In another example of the disclosure, an apparatus configured to process graphics data may include memory. The apparatus may further include at least one processor configured to: store a plurality of bandwidth-compressed graphics data into a respective plurality of blocks in the memory, wherein each of the plurality of blocks is of a uniform fixed size in the memory, and wherein one or more of the plurality of bandwidth-compressed graphics data has a size that is smaller than the fixed size; and store data associated with the plurality of bandwidth-compressed graphics data into unused space of one or more of the plurality of blocks that contains the respective one or more of the plurality of bandwidth-compressed graphics data.

In another example of the disclosure, an apparatus may include means for storing a plurality of bandwidth-compressed graphics data into a respective plurality of blocks in memory, wherein each of the plurality of blocks is of a uniform fixed size in the memory, and wherein one or more of the plurality of bandwidth-compressed graphics data has a size that is smaller than the fixed size. The apparatus may further include means for storing data associated with the plurality of bandwidth-compressed graphics data into unused space of one or more of the plurality of blocks that contains the respective one or more of the plurality of bandwidth-compressed graphics data.

The details of one or more examples are set forth in the accompanying drawings and the description below. Other features, objects, and advantages will be apparent from the description and drawings, and from the claims.

BRIEF DESCRIPTION OF DRAWINGS

FIG. 1 is a block diagram illustrating an example computing device that may be configured to implement one or more aspects of this disclosure for storing bandwidth-compressed graphical data in memory.

FIG. 2 is a block diagram illustrating example implementations of the CPU, the GPU, and the system memory of FIG. 1 in further detail.

FIGS. 3A-3F are conceptual diagrams illustrating example techniques for storing bandwidth-compressed graphical data in memory.

FIG. 4 is a flowchart illustrating an example process for storing bandwidth-compressed graphical data in memory.

DETAILED DESCRIPTION

Bandwidth-compressed graphics data is graphics data that is compressed so that it may be transferred more quickly through busses of a computing device. As a graphics processing unit (GPU) of a computing device performs graphics processing operations on graphics data, such as a surface, the computing device may transfer the surface through a bus between the GPU and memory or between different memories. For example, the computing device may perform a compositing operation that combines two different surfaces by transferring those two surfaces from memory to the GPU to perform the compositing operation, and transferring the resulting composited surface from the GPU back to memory. Thus, by reducing the size of the surface via compression, the computing device may transfer the surface more quickly between components of the computing device, thereby improving performance of the computing device.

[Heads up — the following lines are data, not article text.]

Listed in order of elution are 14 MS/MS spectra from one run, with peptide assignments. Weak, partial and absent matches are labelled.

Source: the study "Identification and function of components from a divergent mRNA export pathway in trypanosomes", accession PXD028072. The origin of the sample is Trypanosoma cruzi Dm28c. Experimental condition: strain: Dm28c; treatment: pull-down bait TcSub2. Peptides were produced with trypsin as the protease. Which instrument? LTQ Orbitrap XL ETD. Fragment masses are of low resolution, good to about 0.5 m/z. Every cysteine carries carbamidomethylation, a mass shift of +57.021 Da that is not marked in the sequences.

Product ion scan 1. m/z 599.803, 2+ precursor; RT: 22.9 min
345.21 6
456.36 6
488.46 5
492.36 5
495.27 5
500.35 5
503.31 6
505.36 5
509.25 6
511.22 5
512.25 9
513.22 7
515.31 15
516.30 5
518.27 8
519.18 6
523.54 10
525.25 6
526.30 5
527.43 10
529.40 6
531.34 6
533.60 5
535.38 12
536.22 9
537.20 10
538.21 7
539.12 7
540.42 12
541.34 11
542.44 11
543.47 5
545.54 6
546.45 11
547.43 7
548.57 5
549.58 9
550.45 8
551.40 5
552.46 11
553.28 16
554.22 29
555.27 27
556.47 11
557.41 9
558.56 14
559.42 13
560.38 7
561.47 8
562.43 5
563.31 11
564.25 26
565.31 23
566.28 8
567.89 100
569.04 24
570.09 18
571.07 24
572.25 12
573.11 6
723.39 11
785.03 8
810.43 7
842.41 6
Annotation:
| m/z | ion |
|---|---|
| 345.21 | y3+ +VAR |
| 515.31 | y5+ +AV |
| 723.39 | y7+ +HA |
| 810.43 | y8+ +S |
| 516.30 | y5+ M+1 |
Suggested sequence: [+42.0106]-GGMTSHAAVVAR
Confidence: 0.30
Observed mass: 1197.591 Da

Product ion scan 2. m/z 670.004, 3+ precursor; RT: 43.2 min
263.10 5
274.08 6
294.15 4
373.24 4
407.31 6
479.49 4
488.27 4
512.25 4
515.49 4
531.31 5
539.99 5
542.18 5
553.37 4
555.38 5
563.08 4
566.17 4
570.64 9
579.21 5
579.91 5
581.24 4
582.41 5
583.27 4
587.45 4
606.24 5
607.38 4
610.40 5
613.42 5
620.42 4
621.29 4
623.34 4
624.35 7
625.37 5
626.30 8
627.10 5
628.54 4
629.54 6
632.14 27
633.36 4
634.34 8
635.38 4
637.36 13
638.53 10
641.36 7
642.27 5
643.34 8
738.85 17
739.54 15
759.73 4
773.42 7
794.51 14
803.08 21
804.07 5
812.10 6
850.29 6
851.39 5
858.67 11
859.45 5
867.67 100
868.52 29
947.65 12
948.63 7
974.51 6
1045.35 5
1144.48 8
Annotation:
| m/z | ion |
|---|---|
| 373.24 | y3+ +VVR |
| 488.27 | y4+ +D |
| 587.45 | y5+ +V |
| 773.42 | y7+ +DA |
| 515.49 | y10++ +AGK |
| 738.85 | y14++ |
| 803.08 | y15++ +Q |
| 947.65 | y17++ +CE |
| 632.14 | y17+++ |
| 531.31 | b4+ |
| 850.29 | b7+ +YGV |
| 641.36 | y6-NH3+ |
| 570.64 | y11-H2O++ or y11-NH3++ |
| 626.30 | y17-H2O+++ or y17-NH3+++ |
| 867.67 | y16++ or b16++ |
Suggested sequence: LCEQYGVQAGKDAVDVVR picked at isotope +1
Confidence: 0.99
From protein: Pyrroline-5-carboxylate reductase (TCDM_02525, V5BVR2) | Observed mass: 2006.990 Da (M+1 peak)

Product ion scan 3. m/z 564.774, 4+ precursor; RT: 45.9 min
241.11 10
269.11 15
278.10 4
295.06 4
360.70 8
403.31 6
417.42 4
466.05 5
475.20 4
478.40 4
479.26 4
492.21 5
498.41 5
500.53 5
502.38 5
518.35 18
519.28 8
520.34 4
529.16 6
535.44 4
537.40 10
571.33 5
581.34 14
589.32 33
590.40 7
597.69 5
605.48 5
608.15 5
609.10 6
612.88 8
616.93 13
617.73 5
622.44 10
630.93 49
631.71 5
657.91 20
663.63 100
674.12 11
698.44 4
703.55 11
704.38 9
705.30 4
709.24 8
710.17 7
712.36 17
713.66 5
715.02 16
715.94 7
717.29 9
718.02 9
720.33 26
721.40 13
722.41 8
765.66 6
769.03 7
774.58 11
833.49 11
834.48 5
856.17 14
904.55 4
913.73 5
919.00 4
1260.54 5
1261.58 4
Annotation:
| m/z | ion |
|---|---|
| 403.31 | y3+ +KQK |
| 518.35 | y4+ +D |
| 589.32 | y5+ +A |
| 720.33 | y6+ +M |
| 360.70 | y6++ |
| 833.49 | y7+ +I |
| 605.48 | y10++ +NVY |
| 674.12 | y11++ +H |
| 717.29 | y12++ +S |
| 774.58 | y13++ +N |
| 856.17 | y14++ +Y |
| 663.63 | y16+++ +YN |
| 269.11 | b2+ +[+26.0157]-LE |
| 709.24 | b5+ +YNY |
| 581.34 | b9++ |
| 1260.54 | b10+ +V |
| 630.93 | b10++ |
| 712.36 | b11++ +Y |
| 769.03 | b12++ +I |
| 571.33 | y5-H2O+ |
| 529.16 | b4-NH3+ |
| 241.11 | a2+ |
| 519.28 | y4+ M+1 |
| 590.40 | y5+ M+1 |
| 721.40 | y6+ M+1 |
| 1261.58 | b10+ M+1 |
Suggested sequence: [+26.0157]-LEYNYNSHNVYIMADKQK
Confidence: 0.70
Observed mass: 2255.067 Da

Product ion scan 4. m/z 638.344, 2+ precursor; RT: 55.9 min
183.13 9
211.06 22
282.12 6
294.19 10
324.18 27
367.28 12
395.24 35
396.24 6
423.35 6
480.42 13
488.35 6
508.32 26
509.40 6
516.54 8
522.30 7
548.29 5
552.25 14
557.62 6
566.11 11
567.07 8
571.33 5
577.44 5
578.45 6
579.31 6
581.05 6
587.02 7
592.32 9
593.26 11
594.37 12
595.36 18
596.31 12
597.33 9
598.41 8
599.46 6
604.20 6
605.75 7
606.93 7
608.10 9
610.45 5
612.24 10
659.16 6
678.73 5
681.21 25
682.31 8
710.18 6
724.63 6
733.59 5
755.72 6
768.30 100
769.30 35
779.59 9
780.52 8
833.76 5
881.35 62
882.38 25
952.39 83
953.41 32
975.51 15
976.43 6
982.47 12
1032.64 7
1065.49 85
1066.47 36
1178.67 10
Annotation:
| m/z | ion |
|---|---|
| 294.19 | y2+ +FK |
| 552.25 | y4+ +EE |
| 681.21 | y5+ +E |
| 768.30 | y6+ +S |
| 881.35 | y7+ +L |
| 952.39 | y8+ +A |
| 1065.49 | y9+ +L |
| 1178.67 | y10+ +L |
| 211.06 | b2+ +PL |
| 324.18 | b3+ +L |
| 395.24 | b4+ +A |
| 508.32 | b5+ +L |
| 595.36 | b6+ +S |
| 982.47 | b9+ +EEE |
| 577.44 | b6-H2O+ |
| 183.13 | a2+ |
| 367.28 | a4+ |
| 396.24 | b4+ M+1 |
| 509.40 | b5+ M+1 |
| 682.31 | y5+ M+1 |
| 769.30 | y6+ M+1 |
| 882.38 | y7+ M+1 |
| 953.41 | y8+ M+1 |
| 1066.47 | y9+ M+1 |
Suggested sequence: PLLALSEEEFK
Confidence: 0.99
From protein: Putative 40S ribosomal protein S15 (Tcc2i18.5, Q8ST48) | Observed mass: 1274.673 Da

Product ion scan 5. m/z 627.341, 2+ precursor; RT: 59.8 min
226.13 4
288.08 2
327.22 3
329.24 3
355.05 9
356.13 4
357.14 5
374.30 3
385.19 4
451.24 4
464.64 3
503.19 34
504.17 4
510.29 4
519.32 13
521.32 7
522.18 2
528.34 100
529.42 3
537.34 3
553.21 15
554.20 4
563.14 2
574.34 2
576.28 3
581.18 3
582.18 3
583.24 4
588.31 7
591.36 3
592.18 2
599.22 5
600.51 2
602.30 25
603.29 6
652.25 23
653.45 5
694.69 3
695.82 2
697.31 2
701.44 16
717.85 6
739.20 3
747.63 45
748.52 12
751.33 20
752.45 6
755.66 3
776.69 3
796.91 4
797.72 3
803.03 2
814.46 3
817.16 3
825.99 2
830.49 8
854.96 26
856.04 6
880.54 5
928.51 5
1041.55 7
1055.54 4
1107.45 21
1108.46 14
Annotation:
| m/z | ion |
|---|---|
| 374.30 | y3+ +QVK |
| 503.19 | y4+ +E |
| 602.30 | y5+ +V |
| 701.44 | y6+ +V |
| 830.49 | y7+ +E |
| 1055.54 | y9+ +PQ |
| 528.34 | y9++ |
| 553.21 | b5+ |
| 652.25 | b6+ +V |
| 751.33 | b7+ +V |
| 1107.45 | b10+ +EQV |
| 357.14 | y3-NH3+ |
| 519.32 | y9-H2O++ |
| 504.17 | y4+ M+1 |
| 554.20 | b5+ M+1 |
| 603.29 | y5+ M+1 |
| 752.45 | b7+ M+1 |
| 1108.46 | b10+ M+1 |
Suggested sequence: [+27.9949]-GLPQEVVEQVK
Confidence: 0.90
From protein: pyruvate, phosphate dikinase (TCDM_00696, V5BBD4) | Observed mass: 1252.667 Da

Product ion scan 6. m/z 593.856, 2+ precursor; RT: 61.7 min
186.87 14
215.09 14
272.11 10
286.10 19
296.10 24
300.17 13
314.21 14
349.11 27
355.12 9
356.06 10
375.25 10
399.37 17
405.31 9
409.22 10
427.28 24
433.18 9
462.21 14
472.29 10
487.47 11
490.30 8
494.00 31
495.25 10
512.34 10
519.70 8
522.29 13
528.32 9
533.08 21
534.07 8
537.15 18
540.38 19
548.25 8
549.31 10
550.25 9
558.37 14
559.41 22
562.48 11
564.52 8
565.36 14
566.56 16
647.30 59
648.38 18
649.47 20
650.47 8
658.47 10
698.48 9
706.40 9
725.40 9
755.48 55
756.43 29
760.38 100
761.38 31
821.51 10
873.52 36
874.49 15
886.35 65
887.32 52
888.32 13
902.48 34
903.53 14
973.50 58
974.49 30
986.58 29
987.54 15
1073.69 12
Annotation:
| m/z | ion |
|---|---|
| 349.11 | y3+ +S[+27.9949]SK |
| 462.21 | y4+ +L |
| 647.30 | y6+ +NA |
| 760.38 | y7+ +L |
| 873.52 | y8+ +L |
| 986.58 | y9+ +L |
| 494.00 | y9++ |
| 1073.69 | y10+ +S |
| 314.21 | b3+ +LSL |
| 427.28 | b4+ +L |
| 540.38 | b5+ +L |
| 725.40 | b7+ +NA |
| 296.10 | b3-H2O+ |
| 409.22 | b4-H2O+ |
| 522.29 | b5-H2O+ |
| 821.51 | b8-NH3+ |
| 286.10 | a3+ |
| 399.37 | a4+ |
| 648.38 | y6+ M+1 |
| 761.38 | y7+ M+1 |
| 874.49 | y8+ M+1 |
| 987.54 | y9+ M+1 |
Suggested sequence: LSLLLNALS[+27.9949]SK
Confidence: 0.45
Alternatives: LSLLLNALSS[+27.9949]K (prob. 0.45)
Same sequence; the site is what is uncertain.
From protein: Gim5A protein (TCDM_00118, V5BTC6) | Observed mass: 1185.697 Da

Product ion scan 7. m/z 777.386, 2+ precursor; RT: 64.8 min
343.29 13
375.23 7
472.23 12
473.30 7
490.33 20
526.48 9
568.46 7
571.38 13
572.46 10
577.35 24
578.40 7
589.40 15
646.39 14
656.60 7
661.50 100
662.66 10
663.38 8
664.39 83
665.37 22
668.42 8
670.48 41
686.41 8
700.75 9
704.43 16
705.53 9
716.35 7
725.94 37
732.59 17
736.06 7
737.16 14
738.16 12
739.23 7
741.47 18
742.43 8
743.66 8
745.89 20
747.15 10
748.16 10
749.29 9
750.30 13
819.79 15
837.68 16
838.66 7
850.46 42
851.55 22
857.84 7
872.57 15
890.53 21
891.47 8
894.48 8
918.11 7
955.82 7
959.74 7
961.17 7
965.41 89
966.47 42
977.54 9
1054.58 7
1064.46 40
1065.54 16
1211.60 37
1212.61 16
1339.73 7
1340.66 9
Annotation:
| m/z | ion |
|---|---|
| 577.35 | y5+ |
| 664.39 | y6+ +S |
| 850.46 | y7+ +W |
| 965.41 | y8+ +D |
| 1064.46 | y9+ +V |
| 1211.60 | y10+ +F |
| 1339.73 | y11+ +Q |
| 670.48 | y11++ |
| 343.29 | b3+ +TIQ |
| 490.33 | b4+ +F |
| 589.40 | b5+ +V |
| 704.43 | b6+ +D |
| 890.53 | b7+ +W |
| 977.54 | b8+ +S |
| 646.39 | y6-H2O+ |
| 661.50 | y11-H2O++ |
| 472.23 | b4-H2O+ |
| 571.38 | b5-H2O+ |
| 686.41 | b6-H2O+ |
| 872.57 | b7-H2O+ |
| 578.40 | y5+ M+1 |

The computing device may perform bandwidth compression of a surface by dividing the surface into sub-regions and compressing each of the sub-regions of the surface to generate a plurality of bandwidth-compressed graphics data. The plurality of bandwidth-compressed graphics data may vary in size due to differences in content between sub-regions of the surface. For example, a computing device may be able to compress a sub-region of the surface that uniformly contains pixels of a single color into a relatively smaller size than another sub-region of the surface that contains pixels of many different colors.

The computing device may store the plurality of bandwidth-compressed graphics data into a plurality of uniformly-sized blocks that the computing device allocates in memory. Each of the blocks is large enough to contain the largest one of the plurality of bandwidth-compressed graphics data. Because each of the plurality of blocks are the same size while the plurality of bandwidth-compressed graphics data may vary in size, storing the plurality bandwidth-compressed graphics data into the plurality of blocks may result in one or more of the blocks that each has unused space that is not occupied by the respective bandwidth-compressed graphics data stored in the block.

In accordance with aspects of the present disclosure, the computing device may store other data associated with the plurality of bandwidth-compressed graphics data into the unused space of the one or more of the blocks. For example, instead of storing depth data associated with the plurality of bandwidth-compressed graphics data into a separate area (e.g., block) in memory, the computing device may instead store such depth data in the unused space of the one or more of the blocks. Similarly, the computing device may store hash codes that identify each of the plurality of bandwidth-compressed graphics data in the unused space of the one or more of the blocks. In this way, the computing device may utilize the unused space in the plurality of blocks to store additional data associated with the plurality of bandwidth-compressed graphics data, thereby increasing memory utilization efficiency of the computing device.